“It was called a Reichsfluchtsteuer (a cynical tax for fleeing the Reich). If you had some jewellery, a camera or anything of value, we could not take it out unless we declared it first to the Nazis, whose valuators’ assessments had to be accepted and you then had to pay the value stipulated to the state.”
Arriving in Trinidad, the Austrian and German Jews did not escape oppression, however, as in September 1939 they were suddenly considered by His Majesty’s Government “enemy aliens.” At that time, because of stories of Nazi spies and fifth columnists abounding in the western world, the British government was finding it difficult to sort out genuine refugees and victims of the Nazis from those they thought could be Nazi spies hiding behind false identities as refugees.
Stecher and his family and all refugees holding German or Austrian passports were thus interned. The Stechers were among the first picked up by the police and told to get packed immediately. They were put in cells at Police Headquarters and the next day the men were sent to Nelson Island and the women and children to the island of Caledonia, in the Five Islands.
But Stecher found the stigma of being branded “enemy alien” almost intolerable, and longed for nothing more than to get to the USA or UK “to join the army and help fight the Nazi monster. It was a deep insult to us, the first and the most savaged victims of Nazism.” However, after a few months on the two islands, an internment camp, code named “Camp Rented Trinidad,” was built in the area which is now Federation Park, surrounded by a tall barbed wire fence with sentry towers and search-lights at the corners.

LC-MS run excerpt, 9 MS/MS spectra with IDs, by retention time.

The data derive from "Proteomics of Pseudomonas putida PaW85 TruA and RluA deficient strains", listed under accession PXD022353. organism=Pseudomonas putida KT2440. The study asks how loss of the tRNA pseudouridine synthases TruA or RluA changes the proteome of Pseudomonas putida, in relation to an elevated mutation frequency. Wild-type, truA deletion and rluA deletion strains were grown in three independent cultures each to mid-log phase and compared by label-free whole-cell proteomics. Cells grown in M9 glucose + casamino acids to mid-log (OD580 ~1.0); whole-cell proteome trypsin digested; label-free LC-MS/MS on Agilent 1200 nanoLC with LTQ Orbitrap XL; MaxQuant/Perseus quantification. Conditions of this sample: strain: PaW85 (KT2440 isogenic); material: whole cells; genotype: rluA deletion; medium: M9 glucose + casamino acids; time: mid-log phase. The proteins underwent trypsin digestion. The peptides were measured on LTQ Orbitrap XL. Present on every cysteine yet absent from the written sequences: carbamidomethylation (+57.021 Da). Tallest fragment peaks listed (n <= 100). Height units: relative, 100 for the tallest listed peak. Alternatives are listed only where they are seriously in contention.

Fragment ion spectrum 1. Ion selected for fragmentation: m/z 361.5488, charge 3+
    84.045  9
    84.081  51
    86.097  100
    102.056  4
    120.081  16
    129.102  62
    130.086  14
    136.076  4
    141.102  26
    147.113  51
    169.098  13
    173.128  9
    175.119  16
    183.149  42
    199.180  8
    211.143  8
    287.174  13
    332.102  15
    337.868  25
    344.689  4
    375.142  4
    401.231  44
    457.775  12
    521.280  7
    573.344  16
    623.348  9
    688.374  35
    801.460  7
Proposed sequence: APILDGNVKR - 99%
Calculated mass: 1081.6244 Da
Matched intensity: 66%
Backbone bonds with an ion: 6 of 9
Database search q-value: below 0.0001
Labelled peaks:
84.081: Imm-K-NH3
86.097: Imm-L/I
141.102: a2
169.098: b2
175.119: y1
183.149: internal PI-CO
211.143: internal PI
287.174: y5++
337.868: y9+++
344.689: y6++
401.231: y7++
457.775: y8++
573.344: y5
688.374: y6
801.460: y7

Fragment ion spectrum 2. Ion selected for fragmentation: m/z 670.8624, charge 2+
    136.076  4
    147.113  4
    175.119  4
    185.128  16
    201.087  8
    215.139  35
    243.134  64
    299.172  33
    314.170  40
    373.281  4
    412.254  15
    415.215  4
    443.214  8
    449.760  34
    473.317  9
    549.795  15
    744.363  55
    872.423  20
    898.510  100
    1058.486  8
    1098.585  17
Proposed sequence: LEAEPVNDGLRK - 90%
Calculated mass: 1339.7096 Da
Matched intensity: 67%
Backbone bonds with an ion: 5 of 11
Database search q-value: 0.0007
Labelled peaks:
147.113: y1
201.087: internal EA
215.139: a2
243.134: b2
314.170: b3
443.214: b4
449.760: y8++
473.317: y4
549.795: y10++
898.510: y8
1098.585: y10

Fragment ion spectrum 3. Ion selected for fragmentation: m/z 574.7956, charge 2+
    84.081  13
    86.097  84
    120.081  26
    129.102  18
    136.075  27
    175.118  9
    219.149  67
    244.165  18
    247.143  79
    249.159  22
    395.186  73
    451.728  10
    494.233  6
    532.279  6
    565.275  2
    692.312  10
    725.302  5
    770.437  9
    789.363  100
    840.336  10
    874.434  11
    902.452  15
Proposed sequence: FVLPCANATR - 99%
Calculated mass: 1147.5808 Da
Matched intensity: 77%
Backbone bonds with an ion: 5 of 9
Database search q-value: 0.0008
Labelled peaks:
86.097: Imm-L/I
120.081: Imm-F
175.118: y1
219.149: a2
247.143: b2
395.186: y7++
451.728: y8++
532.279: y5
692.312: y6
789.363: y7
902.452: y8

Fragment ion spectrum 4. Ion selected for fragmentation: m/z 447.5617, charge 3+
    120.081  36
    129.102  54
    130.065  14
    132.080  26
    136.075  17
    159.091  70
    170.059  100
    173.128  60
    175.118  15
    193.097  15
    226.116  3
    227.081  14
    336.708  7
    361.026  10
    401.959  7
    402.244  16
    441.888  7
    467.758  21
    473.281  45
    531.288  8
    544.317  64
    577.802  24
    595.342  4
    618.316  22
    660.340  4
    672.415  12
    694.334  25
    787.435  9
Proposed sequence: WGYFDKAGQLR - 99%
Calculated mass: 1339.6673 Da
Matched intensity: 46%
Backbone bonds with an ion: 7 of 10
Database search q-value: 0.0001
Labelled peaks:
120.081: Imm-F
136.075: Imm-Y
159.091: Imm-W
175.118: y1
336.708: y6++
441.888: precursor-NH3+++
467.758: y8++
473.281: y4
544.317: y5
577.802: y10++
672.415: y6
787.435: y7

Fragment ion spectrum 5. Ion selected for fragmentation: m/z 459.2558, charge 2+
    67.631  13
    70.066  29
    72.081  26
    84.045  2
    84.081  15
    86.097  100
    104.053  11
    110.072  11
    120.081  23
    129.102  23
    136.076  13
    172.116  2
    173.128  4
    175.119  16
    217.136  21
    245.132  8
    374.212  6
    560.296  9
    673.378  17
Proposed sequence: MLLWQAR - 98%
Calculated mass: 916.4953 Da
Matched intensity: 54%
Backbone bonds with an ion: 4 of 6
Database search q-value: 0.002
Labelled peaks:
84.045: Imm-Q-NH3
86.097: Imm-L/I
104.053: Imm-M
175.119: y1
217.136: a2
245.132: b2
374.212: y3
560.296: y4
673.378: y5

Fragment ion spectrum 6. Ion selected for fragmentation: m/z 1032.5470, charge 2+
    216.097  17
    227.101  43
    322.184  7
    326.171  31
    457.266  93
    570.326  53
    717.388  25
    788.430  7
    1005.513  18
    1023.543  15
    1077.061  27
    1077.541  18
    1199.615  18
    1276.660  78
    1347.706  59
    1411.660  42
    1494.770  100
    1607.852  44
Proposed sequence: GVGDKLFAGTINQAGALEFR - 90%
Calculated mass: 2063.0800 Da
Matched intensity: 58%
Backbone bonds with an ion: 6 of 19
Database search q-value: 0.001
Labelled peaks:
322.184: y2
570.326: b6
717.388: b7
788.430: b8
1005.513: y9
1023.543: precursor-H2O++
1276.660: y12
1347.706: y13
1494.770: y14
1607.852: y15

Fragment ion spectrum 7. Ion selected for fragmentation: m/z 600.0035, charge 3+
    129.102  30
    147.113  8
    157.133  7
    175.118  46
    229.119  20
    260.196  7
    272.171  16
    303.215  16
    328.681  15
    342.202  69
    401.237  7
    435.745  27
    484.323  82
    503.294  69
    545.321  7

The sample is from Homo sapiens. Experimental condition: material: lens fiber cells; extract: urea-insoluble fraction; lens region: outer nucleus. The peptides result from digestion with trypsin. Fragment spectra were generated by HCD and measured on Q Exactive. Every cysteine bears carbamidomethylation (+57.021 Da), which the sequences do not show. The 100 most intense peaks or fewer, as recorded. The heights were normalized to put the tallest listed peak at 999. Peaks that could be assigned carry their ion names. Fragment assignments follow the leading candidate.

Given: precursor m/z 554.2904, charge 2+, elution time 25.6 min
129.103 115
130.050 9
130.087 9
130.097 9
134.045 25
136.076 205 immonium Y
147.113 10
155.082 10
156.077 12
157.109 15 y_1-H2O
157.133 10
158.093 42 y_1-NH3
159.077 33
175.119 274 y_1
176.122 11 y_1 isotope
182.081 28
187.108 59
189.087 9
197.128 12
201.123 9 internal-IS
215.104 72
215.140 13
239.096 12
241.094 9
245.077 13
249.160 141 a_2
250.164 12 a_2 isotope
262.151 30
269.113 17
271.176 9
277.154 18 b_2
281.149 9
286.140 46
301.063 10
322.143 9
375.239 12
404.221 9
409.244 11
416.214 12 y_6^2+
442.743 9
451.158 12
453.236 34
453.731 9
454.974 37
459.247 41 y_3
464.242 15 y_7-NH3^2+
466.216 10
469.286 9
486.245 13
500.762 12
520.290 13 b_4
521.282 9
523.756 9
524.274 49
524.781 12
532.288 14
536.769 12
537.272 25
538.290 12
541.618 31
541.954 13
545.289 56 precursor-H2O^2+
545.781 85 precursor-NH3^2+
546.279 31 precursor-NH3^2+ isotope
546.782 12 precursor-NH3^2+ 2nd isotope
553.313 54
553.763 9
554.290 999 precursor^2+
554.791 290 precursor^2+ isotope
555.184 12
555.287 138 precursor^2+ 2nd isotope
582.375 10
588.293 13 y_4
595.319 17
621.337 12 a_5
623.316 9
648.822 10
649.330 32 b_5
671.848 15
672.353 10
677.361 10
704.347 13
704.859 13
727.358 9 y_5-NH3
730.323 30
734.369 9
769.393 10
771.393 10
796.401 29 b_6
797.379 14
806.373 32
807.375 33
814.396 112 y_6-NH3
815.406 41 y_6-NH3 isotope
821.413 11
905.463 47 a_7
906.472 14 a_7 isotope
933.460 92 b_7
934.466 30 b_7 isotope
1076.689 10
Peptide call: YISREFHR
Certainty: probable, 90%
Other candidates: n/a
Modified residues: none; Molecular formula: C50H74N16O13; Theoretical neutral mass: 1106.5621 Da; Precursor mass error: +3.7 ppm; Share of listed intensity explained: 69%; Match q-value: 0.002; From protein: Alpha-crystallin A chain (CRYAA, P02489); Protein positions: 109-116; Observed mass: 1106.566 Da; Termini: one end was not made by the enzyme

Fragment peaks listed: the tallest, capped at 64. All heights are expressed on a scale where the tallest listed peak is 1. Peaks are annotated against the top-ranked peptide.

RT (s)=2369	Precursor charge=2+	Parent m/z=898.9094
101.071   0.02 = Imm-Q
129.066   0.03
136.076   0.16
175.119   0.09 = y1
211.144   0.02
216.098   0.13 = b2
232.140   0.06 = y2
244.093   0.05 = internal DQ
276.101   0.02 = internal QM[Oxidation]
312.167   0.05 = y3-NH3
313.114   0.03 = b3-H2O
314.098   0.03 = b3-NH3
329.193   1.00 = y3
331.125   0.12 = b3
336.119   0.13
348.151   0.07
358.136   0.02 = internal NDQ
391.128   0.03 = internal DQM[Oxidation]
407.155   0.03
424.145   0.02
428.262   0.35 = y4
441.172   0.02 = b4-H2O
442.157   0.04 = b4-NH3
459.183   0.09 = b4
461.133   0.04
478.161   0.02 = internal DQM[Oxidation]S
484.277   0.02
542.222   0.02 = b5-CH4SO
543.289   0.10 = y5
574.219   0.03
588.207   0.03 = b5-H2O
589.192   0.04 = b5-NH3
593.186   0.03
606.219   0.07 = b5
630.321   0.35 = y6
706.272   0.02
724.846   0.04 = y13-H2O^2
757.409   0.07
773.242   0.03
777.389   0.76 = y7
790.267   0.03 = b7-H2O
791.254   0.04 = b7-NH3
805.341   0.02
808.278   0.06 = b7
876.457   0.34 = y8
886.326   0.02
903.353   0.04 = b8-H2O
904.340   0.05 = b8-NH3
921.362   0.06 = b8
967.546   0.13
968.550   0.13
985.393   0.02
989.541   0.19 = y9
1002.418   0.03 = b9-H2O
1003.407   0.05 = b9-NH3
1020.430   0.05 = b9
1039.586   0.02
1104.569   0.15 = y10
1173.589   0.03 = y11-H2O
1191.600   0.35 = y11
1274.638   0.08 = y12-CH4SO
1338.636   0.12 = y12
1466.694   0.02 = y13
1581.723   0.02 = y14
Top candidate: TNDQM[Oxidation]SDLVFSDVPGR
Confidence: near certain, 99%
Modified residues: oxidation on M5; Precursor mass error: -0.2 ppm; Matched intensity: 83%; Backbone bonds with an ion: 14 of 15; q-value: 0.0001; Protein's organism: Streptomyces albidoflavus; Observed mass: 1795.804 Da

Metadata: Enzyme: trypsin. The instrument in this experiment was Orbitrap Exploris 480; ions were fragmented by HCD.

Very few people are also aware that the Jews maintain a well-kept section in the north eastern corner of the Mucurapo Cemetery in Port-of-Spain for Jewish burials. It was only two years ago that Stecher handed over the responsibility for the upkeep of the special Jewish burial plots to the younger Jews who still live here. Two well-known Jews are Dr Paul Faigenbaum – a dentist –, and Dr Boris Yufe, who manages a chain of fabric stores.
In April 1999, Alisa Siegel, who lives in Toronto, and whose father, Arthur, had lived in Trinidad, wrote an article in the Toronto Star headlined: “Warm Memories of Trinidad – Island haven in wartime became home to small community of Calypso Jews.” Siegel’s special article to the Star told of a group of 50 “Calypso Jews” who had recently met at a kosher Chinese restaurant in Miami Beach for a celebration of survival. They had come from Toronto, Montreal, California, New Jersey, Connecticut, Venezuela and Brazil for their first ever reunion to toast the country they once called home: Trinidad and Tobago. Some had not seen each other in more than 50 years.
The reunion was scheduled in large part to toast the recent publication of a book of personal memoirs titled “Our Calypso Shtetl” (Shtetl means a Jewish village), which it would seem has never reached our local bookshelves. Siegel wrote: “The book is a testament to the wonderful memories the Jews have of the island that sheltered them during a gruesome period in history. It documents the testimonials of a significant portion of the Jews who grew up in Trinidad, now adults in their 50s, 60s and 70s. The Jewish presence in Trinidad is one of the happier stories of World War II.”